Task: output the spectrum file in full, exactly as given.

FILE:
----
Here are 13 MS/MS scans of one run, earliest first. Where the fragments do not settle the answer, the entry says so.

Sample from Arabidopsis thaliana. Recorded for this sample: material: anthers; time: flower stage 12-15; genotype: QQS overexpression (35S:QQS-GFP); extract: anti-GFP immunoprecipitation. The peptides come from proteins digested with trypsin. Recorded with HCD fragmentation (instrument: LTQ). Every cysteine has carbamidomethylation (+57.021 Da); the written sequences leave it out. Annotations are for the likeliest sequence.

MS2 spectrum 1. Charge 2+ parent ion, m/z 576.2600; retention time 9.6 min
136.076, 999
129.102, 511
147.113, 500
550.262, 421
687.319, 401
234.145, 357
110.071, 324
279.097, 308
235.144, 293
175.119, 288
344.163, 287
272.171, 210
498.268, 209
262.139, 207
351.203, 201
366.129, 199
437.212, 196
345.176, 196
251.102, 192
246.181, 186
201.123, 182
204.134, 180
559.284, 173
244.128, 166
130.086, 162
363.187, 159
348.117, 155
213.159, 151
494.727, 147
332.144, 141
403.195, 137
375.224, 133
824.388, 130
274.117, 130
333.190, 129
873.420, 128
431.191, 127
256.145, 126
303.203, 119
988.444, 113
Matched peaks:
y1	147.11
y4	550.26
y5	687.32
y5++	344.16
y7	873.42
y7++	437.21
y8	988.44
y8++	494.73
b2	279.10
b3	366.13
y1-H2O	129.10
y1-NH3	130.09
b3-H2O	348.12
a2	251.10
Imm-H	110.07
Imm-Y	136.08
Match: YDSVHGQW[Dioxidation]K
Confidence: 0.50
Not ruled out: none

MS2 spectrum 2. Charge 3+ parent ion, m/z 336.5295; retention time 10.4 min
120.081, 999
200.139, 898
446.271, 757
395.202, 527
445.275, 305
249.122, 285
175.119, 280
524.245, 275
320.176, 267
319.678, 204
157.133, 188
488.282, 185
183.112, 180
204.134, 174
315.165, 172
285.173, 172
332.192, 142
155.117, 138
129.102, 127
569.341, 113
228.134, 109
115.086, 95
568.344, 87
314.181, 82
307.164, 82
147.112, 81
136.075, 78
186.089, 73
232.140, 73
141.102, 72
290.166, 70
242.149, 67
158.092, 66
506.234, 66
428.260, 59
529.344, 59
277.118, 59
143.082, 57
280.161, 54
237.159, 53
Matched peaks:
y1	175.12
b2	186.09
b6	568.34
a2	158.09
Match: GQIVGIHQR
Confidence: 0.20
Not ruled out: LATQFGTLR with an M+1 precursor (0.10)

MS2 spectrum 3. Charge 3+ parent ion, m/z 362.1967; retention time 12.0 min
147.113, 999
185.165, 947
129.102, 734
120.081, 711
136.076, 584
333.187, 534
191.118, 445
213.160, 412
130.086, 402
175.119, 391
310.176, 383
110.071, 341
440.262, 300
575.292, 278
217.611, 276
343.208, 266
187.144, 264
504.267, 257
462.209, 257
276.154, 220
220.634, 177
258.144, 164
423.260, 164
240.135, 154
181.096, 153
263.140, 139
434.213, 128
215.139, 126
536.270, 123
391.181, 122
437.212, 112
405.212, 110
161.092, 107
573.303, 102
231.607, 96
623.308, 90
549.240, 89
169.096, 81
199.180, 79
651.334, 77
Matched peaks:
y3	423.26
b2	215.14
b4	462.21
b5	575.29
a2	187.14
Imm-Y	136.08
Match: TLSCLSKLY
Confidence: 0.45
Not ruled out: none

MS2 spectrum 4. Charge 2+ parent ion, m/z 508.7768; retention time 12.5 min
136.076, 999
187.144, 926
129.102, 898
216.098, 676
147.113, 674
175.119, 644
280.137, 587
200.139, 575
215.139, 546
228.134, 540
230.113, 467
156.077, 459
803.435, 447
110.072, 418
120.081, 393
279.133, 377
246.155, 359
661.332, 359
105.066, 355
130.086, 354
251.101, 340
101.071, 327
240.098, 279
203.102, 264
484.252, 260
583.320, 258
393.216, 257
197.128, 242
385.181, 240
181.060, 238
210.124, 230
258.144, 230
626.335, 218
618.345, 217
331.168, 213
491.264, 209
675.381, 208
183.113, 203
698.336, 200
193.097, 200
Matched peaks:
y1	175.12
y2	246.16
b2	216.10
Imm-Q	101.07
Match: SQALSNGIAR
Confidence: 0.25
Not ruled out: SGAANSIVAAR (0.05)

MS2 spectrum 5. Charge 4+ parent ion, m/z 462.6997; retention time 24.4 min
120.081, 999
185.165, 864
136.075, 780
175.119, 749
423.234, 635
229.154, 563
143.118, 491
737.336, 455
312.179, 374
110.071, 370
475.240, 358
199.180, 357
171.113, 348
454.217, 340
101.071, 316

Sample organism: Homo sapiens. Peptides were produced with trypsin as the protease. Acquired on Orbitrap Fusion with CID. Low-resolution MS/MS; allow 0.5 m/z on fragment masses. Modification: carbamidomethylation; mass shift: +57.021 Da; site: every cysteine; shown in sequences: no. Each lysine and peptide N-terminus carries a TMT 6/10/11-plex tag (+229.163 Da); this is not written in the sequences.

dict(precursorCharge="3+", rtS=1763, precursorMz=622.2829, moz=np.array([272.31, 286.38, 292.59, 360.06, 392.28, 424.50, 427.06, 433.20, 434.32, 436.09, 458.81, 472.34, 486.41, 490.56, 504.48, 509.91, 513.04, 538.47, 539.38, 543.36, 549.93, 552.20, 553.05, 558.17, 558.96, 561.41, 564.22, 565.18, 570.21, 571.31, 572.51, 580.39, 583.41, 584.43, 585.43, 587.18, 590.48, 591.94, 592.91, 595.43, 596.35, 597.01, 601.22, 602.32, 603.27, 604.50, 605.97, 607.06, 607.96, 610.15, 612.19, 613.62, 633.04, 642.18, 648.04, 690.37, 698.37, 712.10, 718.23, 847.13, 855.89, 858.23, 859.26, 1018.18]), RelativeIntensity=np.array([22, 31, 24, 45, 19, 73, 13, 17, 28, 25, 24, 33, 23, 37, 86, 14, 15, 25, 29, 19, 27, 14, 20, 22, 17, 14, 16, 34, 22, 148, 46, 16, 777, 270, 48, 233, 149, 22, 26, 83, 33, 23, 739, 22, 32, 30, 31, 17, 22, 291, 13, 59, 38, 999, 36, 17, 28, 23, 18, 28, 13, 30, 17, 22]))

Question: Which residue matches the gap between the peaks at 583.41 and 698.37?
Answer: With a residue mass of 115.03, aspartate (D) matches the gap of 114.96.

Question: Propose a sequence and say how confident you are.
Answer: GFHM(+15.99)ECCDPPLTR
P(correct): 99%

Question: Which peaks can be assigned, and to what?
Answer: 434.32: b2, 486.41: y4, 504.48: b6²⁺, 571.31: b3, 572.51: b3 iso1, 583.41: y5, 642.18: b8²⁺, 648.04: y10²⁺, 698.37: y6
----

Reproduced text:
Here are 13 MS/MS scans of one run, earliest first. Where the fragments do not settle the answer, the entry says so.

Sample from Arabidopsis thaliana. Recorded for this sample: material: anthers; time: flower stage 12-15; genotype: QQS overexpression (35S:QQS-GFP); extract: anti-GFP immunoprecipitation. The peptides come from proteins digested with trypsin. Recorded with HCD fragmentation (instrument: LTQ). Every cysteine has carbamidomethylation (+57.021 Da); the written sequences leave it out. Annotations are for the likeliest sequence.

MS2 spectrum 1. Charge 2+ parent ion, m/z 576.2600; retention time 9.6 min
136.076, 999
129.102, 511
147.113, 500
550.262, 421
687.319, 401
234.145, 357
110.071, 324
279.097, 308
235.144, 293
175.119, 288
344.163, 287
272.171, 210
498.268, 209
262.139, 207
351.203, 201
366.129, 199
437.212, 196
345.176, 196
251.102, 192
246.181, 186
201.123, 182
204.134, 180
559.284, 173
244.128, 166
130.086, 162
363.187, 159
348.117, 155
213.159, 151
494.727, 147
332.144, 141
403.195, 137
375.224, 133
824.388, 130
274.117, 130
333.190, 129
873.420, 128
431.191, 127
256.145, 126
303.203, 119
988.444, 113
Matched peaks:
y1	147.11
y4	550.26
y5	687.32
y5++	344.16
y7	873.42
y7++	437.21
y8	988.44
y8++	494.73
b2	279.10
b3	366.13
y1-H2O	129.10
y1-NH3	130.09
b3-H2O	348.12
a2	251.10
Imm-H	110.07
Imm-Y	136.08
Match: YDSVHGQW[Dioxidation]K
Confidence: 0.50
Not ruled out: none

MS2 spectrum 2. Charge 3+ parent ion, m/z 336.5295; retention time 10.4 min
120.081, 999
200.139, 898
446.271, 757
395.202, 527
445.275, 305
249.122, 285
175.119, 280
524.245, 275
320.176, 267
319.678, 204
157.133, 188
488.282, 185
183.112, 180
204.134, 174
315.165, 172
285.173, 172
332.192, 142
155.117, 138
129.102, 127
569.341, 113
228.134, 109
115.086, 95
568.344, 87
314.181, 82
307.164, 82
147.112, 81
136.075, 78
186.089, 73
232.140, 73
141.102, 72
290.166, 70
242.149, 67
158.092, 66
506.234, 66
428.260, 59
529.344, 59
277.118, 59
143.082, 57
280.161, 54
237.159, 53
Matched peaks:
y1	175.12
b2	186.09
b6	568.34
a2	158.09
Match: GQIVGIHQR
Confidence: 0.20
Not ruled out: LATQFGTLR with an M+1 precursor (0.10)

MS2 spectrum 3. Charge 3+ parent ion, m/z 362.1967; retention time 12.0 min
147.113, 999
185.165, 947
129.102, 734
120.081, 711
136.076, 584
333.187, 534
191.118, 445
213.160, 412
130.086, 402
175.119, 391
310.176, 383
110.071, 341
440.262, 300
575.292, 278
217.611, 276
343.208, 266
187.144, 264
504.267, 257
462.209, 257
276.154, 220
220.634, 177
258.144, 164
423.260, 164
240.135, 154
181.096, 153
263.140, 139
434.213, 128
215.139, 126
536.270, 123
391.181, 122
437.212, 112
405.212, 110
161.092, 107
573.303, 102
231.607, 96
623.308, 90
549.240, 89
169.096, 81
199.180, 79
651.334, 77
Matched peaks:
y3	423.26
b2	215.14
b4	462.21
b5	575.29
a2	187.14
Imm-Y	136.08
Match: TLSCLSKLY
Confidence: 0.45
Not ruled out: none

MS2 spectrum 4. Charge 2+ parent ion, m/z 508.7768; retention time 12.5 min
136.076, 999
187.144, 926
129.102, 898
216.098, 676
147.113, 674
175.119, 644
280.137, 587
200.139, 575
215.139, 546
228.134, 540
230.113, 467
156.077, 459
803.435, 447
110.072, 418
120.081, 393
279.133, 377
246.155, 359
661.332, 359
105.066, 355
130.086, 354
251.101, 340
101.071, 327
240.098, 279
203.102, 264
484.252, 260
583.320, 258
393.216, 257
197.128, 242
385.181, 240
181.060, 238
210.124, 230
258.144, 230
626.335, 218
618.345, 217
331.168, 213
491.264, 209
675.381, 208
183.113, 203
698.336, 200
193.097, 200
Matched peaks:
y1	175.12
y2	246.16
b2	216.10
Imm-Q	101.07
Match: SQALSNGIAR
Confidence: 0.25
Not ruled out: SGAANSIVAAR (0.05)

MS2 spectrum 5. Charge 4+ parent ion, m/z 462.6997; retention time 24.4 min
120.081, 999
185.165, 864
136.075, 780
175.119, 749
423.234, 635
229.154, 563
143.118, 491
737.336, 455
312.179, 374
110.071, 370
475.240, 358
199.180, 357
171.113, 348
454.217, 340
101.071, 316

Sample organism: Homo sapiens. Peptides were produced with trypsin as the protease. Acquired on Orbitrap Fusion with CID. Low-resolution MS/MS; allow 0.5 m/z on fragment masses. Modification: carbamidomethylation; mass shift: +57.021 Da; site: every cysteine; shown in sequences: no. Each lysine and peptide N-terminus carries a TMT 6/10/11-plex tag (+229.163 Da); this is not written in the sequences.

dict(precursorCharge="3+", rtS=1763, precursorMz=622.2829, moz=np.array([272.31, 286.38, 292.59, 360.06, 392.28, 424.50, 427.06, 433.20, 434.32, 436.09, 458.81, 472.34, 486.41, 490.56, 504.48, 509.91, 513.04, 538.47, 539.38, 543.36, 549.93, 552.20, 553.05, 558.17, 558.96, 561.41, 564.22, 565.18, 570.21, 571.31, 572.51, 580.39, 583.41, 584.43, 585.43, 587.18, 590.48, 591.94, 592.91, 595.43, 596.35, 597.01, 601.22, 602.32, 603.27, 604.50, 605.97, 607.06, 607.96, 610.15, 612.19, 613.62, 633.04, 642.18, 648.04, 690.37, 698.37, 712.10, 718.23, 847.13, 855.89, 858.23, 859.26, 1018.18]), RelativeIntensity=np.array([22, 31, 24, 45, 19, 73, 13, 17, 28, 25, 24, 33, 23, 37, 86, 14, 15, 25, 29, 19, 27, 14, 20, 22, 17, 14, 16, 34, 22, 148, 46, 16, 777, 270, 48, 233, 149, 22, 26, 83, 33, 23, 739, 22, 32, 30, 31, 17, 22, 291, 13, 59, 38, 999, 36, 17, 28, 23, 18, 28, 13, 30, 17, 22]))

Question: Which residue matches the gap between the peaks at 583.41 and 698.37?
Answer: With a residue mass of 115.03, aspartate (D) matches the gap of 114.96.

Question: Propose a sequence and say how confident you are.
Answer: GFHM(+15.99)ECCDPPLTR
P(correct): 99%

Question: Which peaks can be assigned, and to what?
Answer: 434.32: b2, 486.41: y4, 504.48: b6²⁺, 571.31: b3, 572.51: b3 iso1, 583.41: y5, 642.18: b8²⁺, 648.04: y10²⁺, 698.37: y6